It’s soap-box time for the memory man, wondering why a first-rate athlete, with credentials to match, somehow has been overlooked. OK, so it’s been a few years, like covering seven decades, but that shouldn’t make the accomplishments any less significant. Once again we stroll, roll, even cajole, down old-people’s lane. This is Volume 26: “The Six Seconds That Changed My Life.”
The first time he stepped into a starting block, he won. The next time he tied a VMI Field House record in the 60-yard dash. A high school sophomore, he did all of the above with virtually no training for track — at the suggestion of an assistant high school football coach who already knew how speedy the 5-11, 175 pounder was carrying some baggage. Without helmet, shoulder pads, etc., wearing little more than shorts and a smile, there was reason to believe he could flyyyyyy. “I always liked to run,” Jonas Barry Spiegel said, “I knew I was fast … and I liked to win.”
Now, some 65 years later, with a legacy of being one of the country’s premier sprinters, the question is: How has “Butch” Spiegel, of Richmond’s Thomas Jefferson High, managed to avoid being inducted in the Virginia Sports Hall of Fame, much less the state’s high school HOF? Check it out. He had best times of a world-record-tying 6.1 in the 60-yard dash, a 9.5 in the 100 and 21.0 in the 220. Spiegel was a high school All-American in track and field (1956) — when it was an award given nationally to one person per event (and really meant something) — and, while an undergraduate at the University of Maryland, won seven gold medals in three Atlantic Coast Conference championship meets.
He more than held his own against some of the top sprinters of his day, finishing ahead of such notables as Bobby Morrow (three gold medals in the 1956 Olympic Games) and Frank Budd. Add to all that Spiegel was three-times all-district outfielder — Metro batting champion (1957) — in baseball as well as All-Metro running back in football (1955). And he’s been bypassed for the ultimate recognition by both state halls? Go figure. He can’t. Neither can the dean of local track and field coaches, Jim Holdren.
“It’s frustrating,” said Holdren, in his 59th year teaching young people a once-high-profile sport that has sort of faded into the background. “He was world-class.”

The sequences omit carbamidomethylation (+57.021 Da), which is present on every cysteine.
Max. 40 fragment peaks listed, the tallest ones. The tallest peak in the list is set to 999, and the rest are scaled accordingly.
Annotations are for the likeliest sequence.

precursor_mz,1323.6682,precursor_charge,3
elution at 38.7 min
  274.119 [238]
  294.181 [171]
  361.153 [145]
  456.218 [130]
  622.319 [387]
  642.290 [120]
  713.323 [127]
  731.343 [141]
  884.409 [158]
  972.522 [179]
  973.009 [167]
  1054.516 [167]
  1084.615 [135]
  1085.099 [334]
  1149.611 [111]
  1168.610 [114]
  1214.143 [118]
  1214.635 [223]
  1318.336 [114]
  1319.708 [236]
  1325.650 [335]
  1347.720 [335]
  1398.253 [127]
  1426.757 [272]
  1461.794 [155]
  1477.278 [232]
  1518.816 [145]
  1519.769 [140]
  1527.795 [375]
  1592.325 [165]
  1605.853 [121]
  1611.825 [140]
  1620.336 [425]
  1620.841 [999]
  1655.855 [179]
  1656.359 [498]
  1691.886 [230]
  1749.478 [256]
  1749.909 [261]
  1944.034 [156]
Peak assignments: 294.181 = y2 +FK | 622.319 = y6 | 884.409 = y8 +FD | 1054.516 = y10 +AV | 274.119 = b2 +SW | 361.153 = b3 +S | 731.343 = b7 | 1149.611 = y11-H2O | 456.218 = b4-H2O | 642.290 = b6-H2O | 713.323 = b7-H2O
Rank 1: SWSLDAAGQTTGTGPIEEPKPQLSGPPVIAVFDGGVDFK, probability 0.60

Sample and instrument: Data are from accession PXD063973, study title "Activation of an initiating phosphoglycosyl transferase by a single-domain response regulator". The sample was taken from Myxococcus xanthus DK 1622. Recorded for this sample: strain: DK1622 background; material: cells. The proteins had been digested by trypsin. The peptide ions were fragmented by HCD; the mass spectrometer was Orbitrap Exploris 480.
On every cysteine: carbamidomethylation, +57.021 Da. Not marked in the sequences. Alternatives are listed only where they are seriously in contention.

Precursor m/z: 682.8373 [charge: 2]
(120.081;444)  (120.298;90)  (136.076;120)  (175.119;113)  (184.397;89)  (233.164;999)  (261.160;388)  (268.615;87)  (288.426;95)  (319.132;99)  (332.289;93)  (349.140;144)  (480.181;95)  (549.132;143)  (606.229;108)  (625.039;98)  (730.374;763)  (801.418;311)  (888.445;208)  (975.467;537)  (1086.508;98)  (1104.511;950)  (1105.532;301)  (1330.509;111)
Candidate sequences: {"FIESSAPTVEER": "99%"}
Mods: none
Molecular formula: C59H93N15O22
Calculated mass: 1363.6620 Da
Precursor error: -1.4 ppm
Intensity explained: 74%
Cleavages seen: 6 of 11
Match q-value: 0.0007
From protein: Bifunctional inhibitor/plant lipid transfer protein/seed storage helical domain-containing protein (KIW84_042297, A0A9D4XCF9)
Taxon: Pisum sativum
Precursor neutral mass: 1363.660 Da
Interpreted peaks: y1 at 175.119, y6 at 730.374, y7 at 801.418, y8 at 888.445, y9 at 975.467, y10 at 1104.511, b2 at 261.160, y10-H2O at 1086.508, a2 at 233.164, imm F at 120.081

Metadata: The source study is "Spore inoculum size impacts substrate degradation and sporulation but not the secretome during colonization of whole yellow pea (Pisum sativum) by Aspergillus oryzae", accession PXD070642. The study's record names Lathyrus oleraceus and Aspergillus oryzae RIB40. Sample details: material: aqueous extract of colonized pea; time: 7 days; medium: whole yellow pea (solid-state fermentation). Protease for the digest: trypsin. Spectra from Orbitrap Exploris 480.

At the risk of sounding immodest, which judging from a recent telephone conversation he certainly isn’t, Spiegel said, “It never made sense to me … after what I did in high school and college … I wouldn’t be honest to say it wouldn’t be a nice honor ... but it doesn’t dominate my thinking.”
Actually, at age 81, golf is mostly on his mind these days. He works on his game just about every day when it’s warm enough, shooting his age (or thereabouts) more often than not. Come winter, Spiegel can be found on the slopes, an avid snow skier of 35 years. And he thinks about Lem Fitzgerald, that assistant football coach — and head track coach — at Teejay, who “asked me to run indoor track.” And the blistering 6.3 he ran at VMI in 1955, what Spiegel calls “the six seconds that changed my life.” (A year later, as a junior, he broke the field house record with a 6.2.)
Spiegel was a natural, and he was blessed by that certain something common to most superior athletes. “Funny story: My oldest grandson Harrison was a very good sprinter [in high school]. His teammates called him ‘White Lightning.’ His coach Smith was an African-American, and at a state meet a [rival] coach said, ‘Coach, he walks kind of slow … he doesn’t look like a sprinter … and he’s white. What’s his secret?’ And coach Smith said, ‘He doesn’t like to lose.’ That was me,” Spiegel said. “You knew exactly what you had to do: focus and be competitive.”
He also learned “winning builds ego … losing builds character. But, competing builds self-esteem. That’s the most important thing … and carries over to other things in life.”
He might have taken up track, “by accident,” Spiegel said, but it paid his way to college. Without it, who knows? “I had offers to play college football … Virginia, William & Mary, Clemson, Georgia Tech … but didn’t have a great love for the game. You don’t get blindsided in the blocks.” So he decided not to play football his senior year. Fitzgerald again.
“He asked me if I was going to play football in college. I said, ‘No.’ He asked if I could go to college without a scholarship, and I said, ‘No.’ And he said, ‘Well, if you were my son you wouldn’t play football any more,’” recalled Spiegel, who liked what he heard. “It was good advice. I didn’t like getting hit.”
Instead, he ran track on a full ride at Maryland for legendary coach Jim Kehoe, whose stern, no-nonsense approach also shaped Spiegel for the better, he said. If only he had been devoted to working out then as he is to working on his golf game now … “I ran against some of the top sprinters in the world and beat them now and then but not nearly as often as they beat me. I didn’t like training that much. Maybe if I had ...”
He answers to Jonas now, “only a few people call me Butch anymore.” To be even more precise, it’s Dr. Spiegel. After Maryland (Class of ‘62), he attended Medical College of Virginia and had a dentistry practice of about 50 years in Lynchburg, where he still lives. He’s been, shall we say, very successful. Looking back, Spiegel says he owes so much to Teejay coaches Fitzgerald and Charlie Cooper for “the sacrifices they made for young people like myself. They worked so hard for so little … when all I had to do was stay in my lane and run fast.”
Being inducted into a hall of fame, Spiegel said, “would be a testament to them … and also to the sport because track and field doesn’t get as much attention as it should.”